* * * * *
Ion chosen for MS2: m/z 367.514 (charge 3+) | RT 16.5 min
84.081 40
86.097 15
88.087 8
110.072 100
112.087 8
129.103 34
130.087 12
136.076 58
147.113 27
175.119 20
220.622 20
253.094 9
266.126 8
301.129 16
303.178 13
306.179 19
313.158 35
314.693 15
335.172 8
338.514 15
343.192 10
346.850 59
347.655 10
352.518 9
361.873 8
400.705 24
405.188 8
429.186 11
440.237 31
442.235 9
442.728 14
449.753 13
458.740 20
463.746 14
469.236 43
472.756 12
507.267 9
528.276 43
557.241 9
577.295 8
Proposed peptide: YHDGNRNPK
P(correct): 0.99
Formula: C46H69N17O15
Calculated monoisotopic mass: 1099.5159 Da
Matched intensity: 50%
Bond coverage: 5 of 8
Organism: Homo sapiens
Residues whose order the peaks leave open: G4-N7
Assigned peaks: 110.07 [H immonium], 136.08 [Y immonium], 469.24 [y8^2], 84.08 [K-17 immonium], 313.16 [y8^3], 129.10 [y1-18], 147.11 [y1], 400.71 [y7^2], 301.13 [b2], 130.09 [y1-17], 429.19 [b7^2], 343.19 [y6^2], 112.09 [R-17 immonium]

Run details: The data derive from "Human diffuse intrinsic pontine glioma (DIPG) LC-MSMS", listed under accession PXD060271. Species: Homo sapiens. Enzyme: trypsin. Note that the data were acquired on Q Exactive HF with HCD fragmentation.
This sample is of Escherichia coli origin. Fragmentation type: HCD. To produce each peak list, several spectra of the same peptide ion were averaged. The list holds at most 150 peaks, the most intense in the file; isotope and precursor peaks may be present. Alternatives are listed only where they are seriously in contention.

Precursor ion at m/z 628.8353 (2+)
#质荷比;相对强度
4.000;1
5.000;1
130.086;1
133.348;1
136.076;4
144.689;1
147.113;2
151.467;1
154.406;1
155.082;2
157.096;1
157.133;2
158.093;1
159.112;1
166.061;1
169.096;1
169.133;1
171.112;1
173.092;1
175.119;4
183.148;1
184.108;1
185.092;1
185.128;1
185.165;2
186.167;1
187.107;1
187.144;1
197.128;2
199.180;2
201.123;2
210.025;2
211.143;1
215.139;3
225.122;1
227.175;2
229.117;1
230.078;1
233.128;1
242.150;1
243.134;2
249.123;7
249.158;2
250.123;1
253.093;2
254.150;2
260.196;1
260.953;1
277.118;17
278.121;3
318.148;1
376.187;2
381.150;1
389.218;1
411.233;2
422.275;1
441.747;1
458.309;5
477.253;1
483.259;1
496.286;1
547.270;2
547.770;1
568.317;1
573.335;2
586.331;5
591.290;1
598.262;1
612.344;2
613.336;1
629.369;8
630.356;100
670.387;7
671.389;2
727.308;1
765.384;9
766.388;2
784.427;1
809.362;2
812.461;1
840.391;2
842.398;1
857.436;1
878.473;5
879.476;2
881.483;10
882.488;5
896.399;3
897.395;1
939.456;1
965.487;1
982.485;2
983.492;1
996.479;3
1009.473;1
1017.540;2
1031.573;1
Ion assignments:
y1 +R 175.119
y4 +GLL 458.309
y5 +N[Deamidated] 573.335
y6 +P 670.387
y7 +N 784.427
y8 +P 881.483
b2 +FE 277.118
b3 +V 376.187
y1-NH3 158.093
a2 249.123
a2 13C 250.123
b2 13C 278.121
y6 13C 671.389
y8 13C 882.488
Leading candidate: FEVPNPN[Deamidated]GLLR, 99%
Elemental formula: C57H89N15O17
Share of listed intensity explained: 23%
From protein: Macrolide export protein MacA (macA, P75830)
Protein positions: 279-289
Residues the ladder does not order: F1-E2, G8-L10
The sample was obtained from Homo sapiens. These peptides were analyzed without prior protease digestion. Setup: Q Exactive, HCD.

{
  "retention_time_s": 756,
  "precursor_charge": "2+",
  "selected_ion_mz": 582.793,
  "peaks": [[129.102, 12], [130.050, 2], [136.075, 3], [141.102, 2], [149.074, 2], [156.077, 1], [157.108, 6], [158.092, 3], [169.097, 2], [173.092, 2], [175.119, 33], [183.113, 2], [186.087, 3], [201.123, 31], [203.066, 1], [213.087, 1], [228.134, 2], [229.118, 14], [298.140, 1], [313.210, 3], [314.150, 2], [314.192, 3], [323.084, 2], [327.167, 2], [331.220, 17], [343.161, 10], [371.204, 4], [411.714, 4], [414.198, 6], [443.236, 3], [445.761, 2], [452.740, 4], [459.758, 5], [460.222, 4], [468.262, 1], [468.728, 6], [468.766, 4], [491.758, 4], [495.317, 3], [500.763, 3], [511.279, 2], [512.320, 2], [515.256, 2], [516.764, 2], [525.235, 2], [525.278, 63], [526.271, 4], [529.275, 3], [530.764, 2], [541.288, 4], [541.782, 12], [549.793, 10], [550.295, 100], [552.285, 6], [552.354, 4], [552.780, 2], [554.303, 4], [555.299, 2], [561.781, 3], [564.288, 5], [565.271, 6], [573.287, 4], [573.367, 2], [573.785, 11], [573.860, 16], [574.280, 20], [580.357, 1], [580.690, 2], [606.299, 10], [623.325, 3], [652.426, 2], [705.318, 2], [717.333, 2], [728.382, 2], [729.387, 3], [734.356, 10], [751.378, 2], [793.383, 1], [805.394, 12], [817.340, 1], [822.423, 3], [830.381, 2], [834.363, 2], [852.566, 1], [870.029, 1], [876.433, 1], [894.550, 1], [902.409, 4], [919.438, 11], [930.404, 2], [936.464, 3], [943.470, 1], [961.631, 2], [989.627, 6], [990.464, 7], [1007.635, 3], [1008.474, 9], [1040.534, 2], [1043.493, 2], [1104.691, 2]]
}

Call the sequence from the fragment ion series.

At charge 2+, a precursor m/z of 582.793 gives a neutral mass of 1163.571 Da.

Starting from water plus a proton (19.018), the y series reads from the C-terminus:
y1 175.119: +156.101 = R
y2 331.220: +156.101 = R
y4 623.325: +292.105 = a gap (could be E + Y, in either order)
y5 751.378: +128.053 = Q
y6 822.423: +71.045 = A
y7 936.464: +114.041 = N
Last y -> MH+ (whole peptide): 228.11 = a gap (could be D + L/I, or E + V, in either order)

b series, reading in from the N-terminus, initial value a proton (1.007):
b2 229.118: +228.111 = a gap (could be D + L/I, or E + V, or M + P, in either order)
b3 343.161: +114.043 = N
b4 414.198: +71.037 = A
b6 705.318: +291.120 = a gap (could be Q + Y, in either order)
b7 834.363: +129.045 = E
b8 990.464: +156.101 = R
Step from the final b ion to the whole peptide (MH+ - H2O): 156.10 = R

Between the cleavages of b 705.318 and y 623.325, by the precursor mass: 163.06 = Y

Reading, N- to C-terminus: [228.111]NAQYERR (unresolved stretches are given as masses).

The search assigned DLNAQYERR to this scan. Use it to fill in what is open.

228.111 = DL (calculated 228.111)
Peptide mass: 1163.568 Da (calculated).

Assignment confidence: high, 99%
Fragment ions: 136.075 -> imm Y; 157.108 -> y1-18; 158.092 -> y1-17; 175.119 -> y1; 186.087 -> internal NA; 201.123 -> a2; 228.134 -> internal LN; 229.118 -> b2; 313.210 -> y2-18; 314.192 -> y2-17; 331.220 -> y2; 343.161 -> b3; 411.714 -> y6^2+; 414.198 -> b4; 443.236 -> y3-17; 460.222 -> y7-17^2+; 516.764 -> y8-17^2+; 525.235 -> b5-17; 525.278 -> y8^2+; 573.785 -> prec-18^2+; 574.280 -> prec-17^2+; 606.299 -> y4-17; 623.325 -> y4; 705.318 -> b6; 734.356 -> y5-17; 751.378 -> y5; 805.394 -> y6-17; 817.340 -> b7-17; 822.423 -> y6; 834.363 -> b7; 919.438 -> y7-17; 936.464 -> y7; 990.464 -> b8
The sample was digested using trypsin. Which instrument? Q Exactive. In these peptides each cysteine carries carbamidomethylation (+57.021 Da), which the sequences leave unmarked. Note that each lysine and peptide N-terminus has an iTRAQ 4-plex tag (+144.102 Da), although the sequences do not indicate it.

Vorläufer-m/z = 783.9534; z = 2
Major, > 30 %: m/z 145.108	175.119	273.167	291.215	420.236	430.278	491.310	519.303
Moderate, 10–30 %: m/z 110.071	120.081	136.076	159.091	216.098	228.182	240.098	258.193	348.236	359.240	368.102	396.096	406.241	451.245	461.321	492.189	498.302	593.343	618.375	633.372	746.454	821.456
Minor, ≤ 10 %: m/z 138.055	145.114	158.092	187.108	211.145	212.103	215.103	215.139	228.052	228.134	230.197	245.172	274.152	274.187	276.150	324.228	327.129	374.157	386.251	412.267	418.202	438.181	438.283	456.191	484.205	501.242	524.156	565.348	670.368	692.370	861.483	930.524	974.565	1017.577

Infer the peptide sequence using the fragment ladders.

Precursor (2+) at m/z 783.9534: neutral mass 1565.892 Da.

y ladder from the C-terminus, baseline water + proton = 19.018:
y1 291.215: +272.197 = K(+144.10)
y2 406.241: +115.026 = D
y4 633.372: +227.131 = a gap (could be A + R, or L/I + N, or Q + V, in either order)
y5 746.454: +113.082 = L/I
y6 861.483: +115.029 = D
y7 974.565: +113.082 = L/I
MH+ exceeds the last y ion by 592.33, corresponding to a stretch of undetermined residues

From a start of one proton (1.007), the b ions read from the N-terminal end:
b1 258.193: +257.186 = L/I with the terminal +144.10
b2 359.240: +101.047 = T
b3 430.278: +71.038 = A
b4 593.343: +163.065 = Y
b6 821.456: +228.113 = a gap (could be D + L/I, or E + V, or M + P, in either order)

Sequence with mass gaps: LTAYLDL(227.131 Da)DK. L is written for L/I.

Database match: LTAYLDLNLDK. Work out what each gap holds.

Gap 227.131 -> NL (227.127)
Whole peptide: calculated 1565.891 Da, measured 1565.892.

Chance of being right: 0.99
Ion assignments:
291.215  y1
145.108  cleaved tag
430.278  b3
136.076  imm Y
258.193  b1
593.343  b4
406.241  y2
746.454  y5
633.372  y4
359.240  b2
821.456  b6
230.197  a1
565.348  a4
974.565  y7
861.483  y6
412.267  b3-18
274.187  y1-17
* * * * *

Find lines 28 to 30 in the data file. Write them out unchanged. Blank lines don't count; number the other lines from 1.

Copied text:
405.188 8
429.186 11
440.237 31